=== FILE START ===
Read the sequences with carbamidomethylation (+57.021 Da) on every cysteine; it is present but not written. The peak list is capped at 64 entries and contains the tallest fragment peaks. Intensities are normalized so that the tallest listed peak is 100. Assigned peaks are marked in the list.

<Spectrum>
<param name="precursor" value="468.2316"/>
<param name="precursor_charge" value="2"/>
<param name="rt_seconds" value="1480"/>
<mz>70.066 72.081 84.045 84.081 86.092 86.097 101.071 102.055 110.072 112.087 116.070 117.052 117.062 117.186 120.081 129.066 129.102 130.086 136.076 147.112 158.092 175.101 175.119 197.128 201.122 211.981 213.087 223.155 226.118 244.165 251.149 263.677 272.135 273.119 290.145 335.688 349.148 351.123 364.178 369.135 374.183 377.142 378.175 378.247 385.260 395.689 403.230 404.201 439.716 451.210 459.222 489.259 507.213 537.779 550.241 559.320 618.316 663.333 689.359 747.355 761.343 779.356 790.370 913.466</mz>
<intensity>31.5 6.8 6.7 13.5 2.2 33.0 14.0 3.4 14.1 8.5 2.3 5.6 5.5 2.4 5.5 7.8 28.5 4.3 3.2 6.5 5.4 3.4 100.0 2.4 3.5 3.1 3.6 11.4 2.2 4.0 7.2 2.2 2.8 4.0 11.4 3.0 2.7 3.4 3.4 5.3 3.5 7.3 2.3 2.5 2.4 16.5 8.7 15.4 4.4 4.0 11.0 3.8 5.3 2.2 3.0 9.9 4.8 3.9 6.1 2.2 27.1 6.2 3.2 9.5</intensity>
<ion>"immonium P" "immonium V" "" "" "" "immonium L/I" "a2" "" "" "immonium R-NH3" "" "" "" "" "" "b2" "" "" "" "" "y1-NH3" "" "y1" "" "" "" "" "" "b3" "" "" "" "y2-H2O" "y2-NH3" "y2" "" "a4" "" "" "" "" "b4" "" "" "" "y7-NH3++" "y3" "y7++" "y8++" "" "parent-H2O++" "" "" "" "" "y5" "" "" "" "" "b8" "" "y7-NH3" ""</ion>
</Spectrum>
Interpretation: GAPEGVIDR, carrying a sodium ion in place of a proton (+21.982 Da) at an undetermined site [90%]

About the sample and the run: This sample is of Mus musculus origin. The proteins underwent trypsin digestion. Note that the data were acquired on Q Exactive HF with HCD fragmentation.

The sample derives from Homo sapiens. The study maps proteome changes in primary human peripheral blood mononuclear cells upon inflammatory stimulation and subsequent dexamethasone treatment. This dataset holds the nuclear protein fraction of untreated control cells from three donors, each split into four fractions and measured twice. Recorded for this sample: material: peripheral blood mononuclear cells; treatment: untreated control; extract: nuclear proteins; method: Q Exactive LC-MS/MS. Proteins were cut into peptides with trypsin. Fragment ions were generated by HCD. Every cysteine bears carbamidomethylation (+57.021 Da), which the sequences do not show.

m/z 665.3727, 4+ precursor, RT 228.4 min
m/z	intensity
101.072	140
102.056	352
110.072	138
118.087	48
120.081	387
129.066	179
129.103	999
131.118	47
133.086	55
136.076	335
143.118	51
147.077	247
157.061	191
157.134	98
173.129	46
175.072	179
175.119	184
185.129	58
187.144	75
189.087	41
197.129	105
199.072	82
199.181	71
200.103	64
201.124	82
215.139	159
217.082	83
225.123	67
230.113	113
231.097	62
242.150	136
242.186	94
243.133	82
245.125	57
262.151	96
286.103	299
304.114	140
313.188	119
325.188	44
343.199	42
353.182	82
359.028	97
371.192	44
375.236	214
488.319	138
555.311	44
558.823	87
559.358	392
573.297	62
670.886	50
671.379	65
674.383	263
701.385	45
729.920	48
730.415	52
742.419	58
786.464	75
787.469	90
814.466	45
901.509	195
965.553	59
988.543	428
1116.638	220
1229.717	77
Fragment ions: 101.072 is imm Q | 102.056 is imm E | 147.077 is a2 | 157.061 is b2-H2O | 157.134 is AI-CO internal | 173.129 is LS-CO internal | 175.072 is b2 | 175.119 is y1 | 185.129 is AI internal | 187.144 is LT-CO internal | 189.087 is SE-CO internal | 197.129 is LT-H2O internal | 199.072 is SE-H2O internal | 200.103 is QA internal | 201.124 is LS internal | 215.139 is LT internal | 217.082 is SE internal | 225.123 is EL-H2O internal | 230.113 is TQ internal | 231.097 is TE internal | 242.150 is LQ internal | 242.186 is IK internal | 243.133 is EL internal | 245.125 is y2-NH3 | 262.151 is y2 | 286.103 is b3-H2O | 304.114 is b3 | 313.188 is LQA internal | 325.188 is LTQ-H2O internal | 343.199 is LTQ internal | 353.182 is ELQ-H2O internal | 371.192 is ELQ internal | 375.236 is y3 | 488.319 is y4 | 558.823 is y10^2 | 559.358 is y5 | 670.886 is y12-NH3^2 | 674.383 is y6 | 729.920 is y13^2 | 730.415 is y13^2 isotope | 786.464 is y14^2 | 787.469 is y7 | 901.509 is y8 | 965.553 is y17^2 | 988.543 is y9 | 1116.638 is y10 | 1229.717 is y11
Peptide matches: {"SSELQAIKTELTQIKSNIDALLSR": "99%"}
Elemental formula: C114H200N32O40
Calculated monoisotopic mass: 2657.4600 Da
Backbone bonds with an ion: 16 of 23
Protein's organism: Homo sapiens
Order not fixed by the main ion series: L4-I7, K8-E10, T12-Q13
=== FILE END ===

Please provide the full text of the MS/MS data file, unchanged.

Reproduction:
Read the sequences with carbamidomethylation (+57.021 Da) on every cysteine; it is present but not written. The peak list is capped at 64 entries and contains the tallest fragment peaks. Intensities are normalized so that the tallest listed peak is 100. Assigned peaks are marked in the list.

<Spectrum>
<param name="precursor" value="468.2316"/>
<param name="precursor_charge" value="2"/>
<param name="rt_seconds" value="1480"/>
<mz>70.066 72.081 84.045 84.081 86.092 86.097 101.071 102.055 110.072 112.087 116.070 117.052 117.062 117.186 120.081 129.066 129.102 130.086 136.076 147.112 158.092 175.101 175.119 197.128 201.122 211.981 213.087 223.155 226.118 244.165 251.149 263.677 272.135 273.119 290.145 335.688 349.148 351.123 364.178 369.135 374.183 377.142 378.175 378.247 385.260 395.689 403.230 404.201 439.716 451.210 459.222 489.259 507.213 537.779 550.241 559.320 618.316 663.333 689.359 747.355 761.343 779.356 790.370 913.466</mz>
<intensity>31.5 6.8 6.7 13.5 2.2 33.0 14.0 3.4 14.1 8.5 2.3 5.6 5.5 2.4 5.5 7.8 28.5 4.3 3.2 6.5 5.4 3.4 100.0 2.4 3.5 3.1 3.6 11.4 2.2 4.0 7.2 2.2 2.8 4.0 11.4 3.0 2.7 3.4 3.4 5.3 3.5 7.3 2.3 2.5 2.4 16.5 8.7 15.4 4.4 4.0 11.0 3.8 5.3 2.2 3.0 9.9 4.8 3.9 6.1 2.2 27.1 6.2 3.2 9.5</intensity>
<ion>"immonium P" "immonium V" "" "" "" "immonium L/I" "a2" "" "" "immonium R-NH3" "" "" "" "" "" "b2" "" "" "" "" "y1-NH3" "" "y1" "" "" "" "" "" "b3" "" "" "" "y2-H2O" "y2-NH3" "y2" "" "a4" "" "" "" "" "b4" "" "" "" "y7-NH3++" "y3" "y7++" "y8++" "" "parent-H2O++" "" "" "" "" "y5" "" "" "" "" "b8" "" "y7-NH3" ""</ion>
</Spectrum>
Interpretation: GAPEGVIDR, carrying a sodium ion in place of a proton (+21.982 Da) at an undetermined site [90%]

About the sample and the run: This sample is of Mus musculus origin. The proteins underwent trypsin digestion. Note that the data were acquired on Q Exactive HF with HCD fragmentation.

The sample derives from Homo sapiens. The study maps proteome changes in primary human peripheral blood mononuclear cells upon inflammatory stimulation and subsequent dexamethasone treatment. This dataset holds the nuclear protein fraction of untreated control cells from three donors, each split into four fractions and measured twice. Recorded for this sample: material: peripheral blood mononuclear cells; treatment: untreated control; extract: nuclear proteins; method: Q Exactive LC-MS/MS. Proteins were cut into peptides with trypsin. Fragment ions were generated by HCD. Every cysteine bears carbamidomethylation (+57.021 Da), which the sequences do not show.

m/z 665.3727, 4+ precursor, RT 228.4 min
m/z	intensity
101.072	140
102.056	352
110.072	138
118.087	48
120.081	387
129.066	179
129.103	999
131.118	47
133.086	55
136.076	335
143.118	51
147.077	247
157.061	191
157.134	98
173.129	46
175.072	179
175.119	184
185.129	58
187.144	75
189.087	41
197.129	105
199.072	82
199.181	71
200.103	64
201.124	82
215.139	159
217.082	83
225.123	67
230.113	113
231.097	62
242.150	136
242.186	94
243.133	82
245.125	57
262.151	96
286.103	299
304.114	140
313.188	119
325.188	44
343.199	42
353.182	82
359.028	97
371.192	44
375.236	214
488.319	138
555.311	44
558.823	87
559.358	392
573.297	62
670.886	50
671.379	65
674.383	263
701.385	45
729.920	48
730.415	52
742.419	58
786.464	75
787.469	90
814.466	45
901.509	195
965.553	59
988.543	428
1116.638	220
1229.717	77
Fragment ions: 101.072 is imm Q | 102.056 is imm E | 147.077 is a2 | 157.061 is b2-H2O | 157.134 is AI-CO internal | 173.129 is LS-CO internal | 175.072 is b2 | 175.119 is y1 | 185.129 is AI internal | 187.144 is LT-CO internal | 189.087 is SE-CO internal | 197.129 is LT-H2O internal | 199.072 is SE-H2O internal | 200.103 is QA internal | 201.124 is LS internal | 215.139 is LT internal | 217.082 is SE internal | 225.123 is EL-H2O internal | 230.113 is TQ internal | 231.097 is TE internal | 242.150 is LQ internal | 242.186 is IK internal | 243.133 is EL internal | 245.125 is y2-NH3 | 262.151 is y2 | 286.103 is b3-H2O | 304.114 is b3 | 313.188 is LQA internal | 325.188 is LTQ-H2O internal | 343.199 is LTQ internal | 353.182 is ELQ-H2O internal | 371.192 is ELQ internal | 375.236 is y3 | 488.319 is y4 | 558.823 is y10^2 | 559.358 is y5 | 670.886 is y12-NH3^2 | 674.383 is y6 | 729.920 is y13^2 | 730.415 is y13^2 isotope | 786.464 is y14^2 | 787.469 is y7 | 901.509 is y8 | 965.553 is y17^2 | 988.543 is y9 | 1116.638 is y10 | 1229.717 is y11
Peptide matches: {"SSELQAIKTELTQIKSNIDALLSR": "99%"}
Elemental formula: C114H200N32O40
Calculated monoisotopic mass: 2657.4600 Da
Backbone bonds with an ion: 16 of 23
Protein's organism: Homo sapiens
Order not fixed by the main ion series: L4-I7, K8-E10, T12-Q13